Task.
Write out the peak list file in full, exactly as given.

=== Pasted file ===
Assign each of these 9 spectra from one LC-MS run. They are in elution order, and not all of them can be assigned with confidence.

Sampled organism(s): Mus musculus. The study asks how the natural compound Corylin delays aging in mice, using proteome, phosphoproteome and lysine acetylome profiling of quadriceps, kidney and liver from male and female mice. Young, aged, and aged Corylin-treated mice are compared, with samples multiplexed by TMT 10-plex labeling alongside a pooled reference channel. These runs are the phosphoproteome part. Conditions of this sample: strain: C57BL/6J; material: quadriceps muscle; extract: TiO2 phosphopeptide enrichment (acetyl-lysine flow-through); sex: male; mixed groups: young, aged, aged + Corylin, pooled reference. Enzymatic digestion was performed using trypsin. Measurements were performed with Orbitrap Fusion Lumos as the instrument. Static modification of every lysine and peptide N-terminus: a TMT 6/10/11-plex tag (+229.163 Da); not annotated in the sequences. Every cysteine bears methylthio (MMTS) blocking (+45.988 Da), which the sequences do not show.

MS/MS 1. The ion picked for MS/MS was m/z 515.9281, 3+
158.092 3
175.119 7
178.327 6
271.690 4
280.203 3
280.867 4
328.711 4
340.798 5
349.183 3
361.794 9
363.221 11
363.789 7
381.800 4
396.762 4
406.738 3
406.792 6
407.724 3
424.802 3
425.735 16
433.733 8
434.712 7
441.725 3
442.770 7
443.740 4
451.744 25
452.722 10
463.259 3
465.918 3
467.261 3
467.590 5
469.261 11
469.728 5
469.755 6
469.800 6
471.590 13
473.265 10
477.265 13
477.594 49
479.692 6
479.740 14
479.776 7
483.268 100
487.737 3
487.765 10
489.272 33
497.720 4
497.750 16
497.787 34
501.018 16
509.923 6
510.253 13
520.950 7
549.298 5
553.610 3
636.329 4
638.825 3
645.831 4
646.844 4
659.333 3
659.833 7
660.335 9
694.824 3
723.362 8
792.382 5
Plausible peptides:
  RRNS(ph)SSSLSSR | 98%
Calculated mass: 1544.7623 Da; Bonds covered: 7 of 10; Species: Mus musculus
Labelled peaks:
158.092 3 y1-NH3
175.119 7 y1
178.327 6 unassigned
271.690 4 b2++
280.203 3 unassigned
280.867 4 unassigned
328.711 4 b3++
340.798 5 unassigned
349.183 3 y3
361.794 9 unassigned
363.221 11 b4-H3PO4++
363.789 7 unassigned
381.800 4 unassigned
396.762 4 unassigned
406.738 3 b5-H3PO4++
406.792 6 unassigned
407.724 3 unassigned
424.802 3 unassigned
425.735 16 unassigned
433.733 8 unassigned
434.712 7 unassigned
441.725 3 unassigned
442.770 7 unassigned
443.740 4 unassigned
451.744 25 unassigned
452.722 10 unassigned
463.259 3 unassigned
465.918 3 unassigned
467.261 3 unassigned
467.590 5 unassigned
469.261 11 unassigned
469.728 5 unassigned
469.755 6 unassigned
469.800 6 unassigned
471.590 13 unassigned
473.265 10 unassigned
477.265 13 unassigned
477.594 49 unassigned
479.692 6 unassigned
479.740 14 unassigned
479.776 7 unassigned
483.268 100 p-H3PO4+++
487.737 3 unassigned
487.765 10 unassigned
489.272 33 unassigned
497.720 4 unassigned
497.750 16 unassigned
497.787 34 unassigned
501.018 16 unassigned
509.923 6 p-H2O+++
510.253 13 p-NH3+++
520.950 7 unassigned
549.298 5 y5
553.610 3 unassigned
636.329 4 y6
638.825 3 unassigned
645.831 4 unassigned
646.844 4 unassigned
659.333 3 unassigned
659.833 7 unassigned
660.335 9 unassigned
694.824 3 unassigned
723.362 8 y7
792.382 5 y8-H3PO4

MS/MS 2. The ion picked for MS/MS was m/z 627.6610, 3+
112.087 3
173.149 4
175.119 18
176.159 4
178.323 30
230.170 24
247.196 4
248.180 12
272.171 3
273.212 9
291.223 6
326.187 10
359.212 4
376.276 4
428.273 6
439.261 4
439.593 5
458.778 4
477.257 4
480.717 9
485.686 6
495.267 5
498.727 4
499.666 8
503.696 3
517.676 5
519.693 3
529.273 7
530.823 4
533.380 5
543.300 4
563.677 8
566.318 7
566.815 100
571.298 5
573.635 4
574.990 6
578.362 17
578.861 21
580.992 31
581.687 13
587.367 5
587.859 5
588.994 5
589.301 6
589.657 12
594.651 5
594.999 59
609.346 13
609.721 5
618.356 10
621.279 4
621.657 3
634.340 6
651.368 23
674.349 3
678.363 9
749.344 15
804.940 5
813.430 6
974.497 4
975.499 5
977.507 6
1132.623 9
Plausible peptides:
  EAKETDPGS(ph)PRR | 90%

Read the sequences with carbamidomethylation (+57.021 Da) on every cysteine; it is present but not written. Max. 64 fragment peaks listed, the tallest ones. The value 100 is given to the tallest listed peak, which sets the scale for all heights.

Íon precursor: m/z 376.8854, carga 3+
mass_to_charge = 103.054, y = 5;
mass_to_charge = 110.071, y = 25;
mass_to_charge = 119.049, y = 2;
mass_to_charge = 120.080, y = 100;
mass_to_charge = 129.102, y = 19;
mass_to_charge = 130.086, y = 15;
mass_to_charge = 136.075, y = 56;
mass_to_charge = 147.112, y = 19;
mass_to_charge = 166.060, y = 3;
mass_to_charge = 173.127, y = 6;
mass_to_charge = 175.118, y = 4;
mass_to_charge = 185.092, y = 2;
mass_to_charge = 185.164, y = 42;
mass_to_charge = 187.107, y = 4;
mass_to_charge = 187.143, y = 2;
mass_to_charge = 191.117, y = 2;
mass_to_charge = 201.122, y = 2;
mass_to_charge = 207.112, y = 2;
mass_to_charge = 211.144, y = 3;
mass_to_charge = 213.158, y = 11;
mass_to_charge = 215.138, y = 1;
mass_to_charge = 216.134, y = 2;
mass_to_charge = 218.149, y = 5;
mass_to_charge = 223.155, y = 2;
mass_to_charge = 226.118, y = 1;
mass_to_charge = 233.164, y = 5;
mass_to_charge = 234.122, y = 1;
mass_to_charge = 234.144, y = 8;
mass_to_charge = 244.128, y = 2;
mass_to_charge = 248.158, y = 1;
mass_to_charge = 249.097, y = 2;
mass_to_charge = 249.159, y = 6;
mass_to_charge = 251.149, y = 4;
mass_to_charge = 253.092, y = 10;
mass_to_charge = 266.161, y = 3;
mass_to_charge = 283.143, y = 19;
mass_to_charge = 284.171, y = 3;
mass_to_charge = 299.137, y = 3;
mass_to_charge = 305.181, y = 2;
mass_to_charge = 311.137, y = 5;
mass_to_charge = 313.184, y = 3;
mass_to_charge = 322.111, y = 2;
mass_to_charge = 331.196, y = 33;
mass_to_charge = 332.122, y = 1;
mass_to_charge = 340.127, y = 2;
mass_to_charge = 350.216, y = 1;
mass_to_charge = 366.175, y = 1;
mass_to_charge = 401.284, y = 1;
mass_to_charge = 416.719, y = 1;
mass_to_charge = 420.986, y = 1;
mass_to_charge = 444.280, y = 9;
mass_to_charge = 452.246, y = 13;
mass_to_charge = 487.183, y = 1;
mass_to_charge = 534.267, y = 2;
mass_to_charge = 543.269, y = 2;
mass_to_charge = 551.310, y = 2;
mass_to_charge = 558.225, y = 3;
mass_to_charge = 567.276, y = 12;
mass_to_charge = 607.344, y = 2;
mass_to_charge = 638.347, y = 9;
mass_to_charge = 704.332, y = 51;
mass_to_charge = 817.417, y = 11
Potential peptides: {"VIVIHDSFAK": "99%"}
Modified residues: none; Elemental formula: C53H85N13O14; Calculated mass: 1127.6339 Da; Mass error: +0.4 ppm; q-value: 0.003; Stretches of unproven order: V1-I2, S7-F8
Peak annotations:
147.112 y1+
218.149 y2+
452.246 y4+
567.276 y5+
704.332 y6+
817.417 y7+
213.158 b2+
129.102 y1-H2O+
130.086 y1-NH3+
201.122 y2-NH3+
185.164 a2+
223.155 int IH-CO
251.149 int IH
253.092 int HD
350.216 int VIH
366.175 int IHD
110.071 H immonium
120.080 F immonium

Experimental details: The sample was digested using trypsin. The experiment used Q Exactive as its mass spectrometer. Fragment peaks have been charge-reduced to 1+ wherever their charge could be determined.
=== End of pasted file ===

Assign each of these 9 spectra from one LC-MS run. They are in elution order, and not all of them can be assigned with confidence.

Sampled organism(s): Mus musculus. The study asks how the natural compound Corylin delays aging in mice, using proteome, phosphoproteome and lysine acetylome profiling of quadriceps, kidney and liver from male and female mice. Young, aged, and aged Corylin-treated mice are compared, with samples multiplexed by TMT 10-plex labeling alongside a pooled reference channel. These runs are the phosphoproteome part. Conditions of this sample: strain: C57BL/6J; material: quadriceps muscle; extract: TiO2 phosphopeptide enrichment (acetyl-lysine flow-through); sex: male; mixed groups: young, aged, aged + Corylin, pooled reference. Enzymatic digestion was performed using trypsin. Measurements were performed with Orbitrap Fusion Lumos as the instrument. Static modification of every lysine and peptide N-terminus: a TMT 6/10/11-plex tag (+229.163 Da); not annotated in the sequences. Every cysteine bears methylthio (MMTS) blocking (+45.988 Da), which the sequences do not show.

MS/MS 1. The ion picked for MS/MS was m/z 515.9281, 3+
158.092 3
175.119 7
178.327 6
271.690 4
280.203 3
280.867 4
328.711 4
340.798 5
349.183 3
361.794 9
363.221 11
363.789 7
381.800 4
396.762 4
406.738 3
406.792 6
407.724 3
424.802 3
425.735 16
433.733 8
434.712 7
441.725 3
442.770 7
443.740 4
451.744 25
452.722 10
463.259 3
465.918 3
467.261 3
467.590 5
469.261 11
469.728 5
469.755 6
469.800 6
471.590 13
473.265 10
477.265 13
477.594 49
479.692 6
479.740 14
479.776 7
483.268 100
487.737 3
487.765 10
489.272 33
497.720 4
497.750 16
497.787 34
501.018 16
509.923 6
510.253 13
520.950 7
549.298 5
553.610 3
636.329 4
638.825 3
645.831 4
646.844 4
659.333 3
659.833 7
660.335 9
694.824 3
723.362 8
792.382 5
Plausible peptides:
  RRNS(ph)SSSLSSR | 98%
Calculated mass: 1544.7623 Da; Bonds covered: 7 of 10; Species: Mus musculus
Labelled peaks:
158.092 3 y1-NH3
175.119 7 y1
178.327 6 unassigned
271.690 4 b2++
280.203 3 unassigned
280.867 4 unassigned
328.711 4 b3++
340.798 5 unassigned
349.183 3 y3
361.794 9 unassigned
363.221 11 b4-H3PO4++
363.789 7 unassigned
381.800 4 unassigned
396.762 4 unassigned
406.738 3 b5-H3PO4++
406.792 6 unassigned
407.724 3 unassigned
424.802 3 unassigned
425.735 16 unassigned
433.733 8 unassigned
434.712 7 unassigned
441.725 3 unassigned
442.770 7 unassigned
443.740 4 unassigned
451.744 25 unassigned
452.722 10 unassigned
463.259 3 unassigned
465.918 3 unassigned
467.261 3 unassigned
467.590 5 unassigned
469.261 11 unassigned
469.728 5 unassigned
469.755 6 unassigned
469.800 6 unassigned
471.590 13 unassigned
473.265 10 unassigned
477.265 13 unassigned
477.594 49 unassigned
479.692 6 unassigned
479.740 14 unassigned
479.776 7 unassigned
483.268 100 p-H3PO4+++
487.737 3 unassigned
487.765 10 unassigned
489.272 33 unassigned
497.720 4 unassigned
497.750 16 unassigned
497.787 34 unassigned
501.018 16 unassigned
509.923 6 p-H2O+++
510.253 13 p-NH3+++
520.950 7 unassigned
549.298 5 y5
553.610 3 unassigned
636.329 4 y6
638.825 3 unassigned
645.831 4 unassigned
646.844 4 unassigned
659.333 3 unassigned
659.833 7 unassigned
660.335 9 unassigned
694.824 3 unassigned
723.362 8 y7
792.382 5 y8-H3PO4

MS/MS 2. The ion picked for MS/MS was m/z 627.6610, 3+
112.087 3
173.149 4
175.119 18
176.159 4
178.323 30
230.170 24
247.196 4
248.180 12
272.171 3
273.212 9
291.223 6
326.187 10
359.212 4
376.276 4
428.273 6
439.261 4
439.593 5
458.778 4
477.257 4
480.717 9
485.686 6
495.267 5
498.727 4
499.666 8
503.696 3
517.676 5
519.693 3
529.273 7
530.823 4
533.380 5
543.300 4
563.677 8
566.318 7
566.815 100
571.298 5
573.635 4
574.990 6
578.362 17
578.861 21
580.992 31
581.687 13
587.367 5
587.859 5
588.994 5
589.301 6
589.657 12
594.651 5
594.999 59
609.346 13
609.721 5
618.356 10
621.279 4
621.657 3
634.340 6
651.368 23
674.349 3
678.363 9
749.344 15
804.940 5
813.430 6
974.497 4
975.499 5
977.507 6
1132.623 9
Plausible peptides:
  EAKETDPGS(ph)PRR | 90%

Read the sequences with carbamidomethylation (+57.021 Da) on every cysteine; it is present but not written. Max. 64 fragment peaks listed, the tallest ones. The value 100 is given to the tallest listed peak, which sets the scale for all heights.

Íon precursor: m/z 376.8854, carga 3+
mass_to_charge = 103.054, y = 5;
mass_to_charge = 110.071, y = 25;
mass_to_charge = 119.049, y = 2;
mass_to_charge = 120.080, y = 100;
mass_to_charge = 129.102, y = 19;
mass_to_charge = 130.086, y = 15;
mass_to_charge = 136.075, y = 56;
mass_to_charge = 147.112, y = 19;
mass_to_charge = 166.060, y = 3;
mass_to_charge = 173.127, y = 6;
mass_to_charge = 175.118, y = 4;
mass_to_charge = 185.092, y = 2;
mass_to_charge = 185.164, y = 42;
mass_to_charge = 187.107, y = 4;
mass_to_charge = 187.143, y = 2;
mass_to_charge = 191.117, y = 2;
mass_to_charge = 201.122, y = 2;
mass_to_charge = 207.112, y = 2;
mass_to_charge = 211.144, y = 3;
mass_to_charge = 213.158, y = 11;
mass_to_charge = 215.138, y = 1;
mass_to_charge = 216.134, y = 2;
mass_to_charge = 218.149, y = 5;
mass_to_charge = 223.155, y = 2;
mass_to_charge = 226.118, y = 1;
mass_to_charge = 233.164, y = 5;
mass_to_charge = 234.122, y = 1;
mass_to_charge = 234.144, y = 8;
mass_to_charge = 244.128, y = 2;
mass_to_charge = 248.158, y = 1;
mass_to_charge = 249.097, y = 2;
mass_to_charge = 249.159, y = 6;
mass_to_charge = 251.149, y = 4;
mass_to_charge = 253.092, y = 10;
mass_to_charge = 266.161, y = 3;
mass_to_charge = 283.143, y = 19;
mass_to_charge = 284.171, y = 3;
mass_to_charge = 299.137, y = 3;
mass_to_charge = 305.181, y = 2;
mass_to_charge = 311.137, y = 5;
mass_to_charge = 313.184, y = 3;
mass_to_charge = 322.111, y = 2;
mass_to_charge = 331.196, y = 33;
mass_to_charge = 332.122, y = 1;
mass_to_charge = 340.127, y = 2;
mass_to_charge = 350.216, y = 1;
mass_to_charge = 366.175, y = 1;
mass_to_charge = 401.284, y = 1;
mass_to_charge = 416.719, y = 1;
mass_to_charge = 420.986, y = 1;
mass_to_charge = 444.280, y = 9;
mass_to_charge = 452.246, y = 13;
mass_to_charge = 487.183, y = 1;
mass_to_charge = 534.267, y = 2;
mass_to_charge = 543.269, y = 2;
mass_to_charge = 551.310, y = 2;
mass_to_charge = 558.225, y = 3;
mass_to_charge = 567.276, y = 12;
mass_to_charge = 607.344, y = 2;
mass_to_charge = 638.347, y = 9;
mass_to_charge = 704.332, y = 51;
mass_to_charge = 817.417, y = 11
Potential peptides: {"VIVIHDSFAK": "99%"}
Modified residues: none; Elemental formula: C53H85N13O14; Calculated mass: 1127.6339 Da; Mass error: +0.4 ppm; q-value: 0.003; Stretches of unproven order: V1-I2, S7-F8
Peak annotations:
147.112 y1+
218.149 y2+
452.246 y4+
567.276 y5+
704.332 y6+
817.417 y7+
213.158 b2+
129.102 y1-H2O+
130.086 y1-NH3+
201.122 y2-NH3+
185.164 a2+
223.155 int IH-CO
251.149 int IH
253.092 int HD
350.216 int VIH
366.175 int IHD
110.071 H immonium
120.080 F immonium

Experimental details: The sample was digested using trypsin. The experiment used Q Exactive as its mass spectrometer. Fragment peaks have been charge-reduced to 1+ wherever their charge could be determined.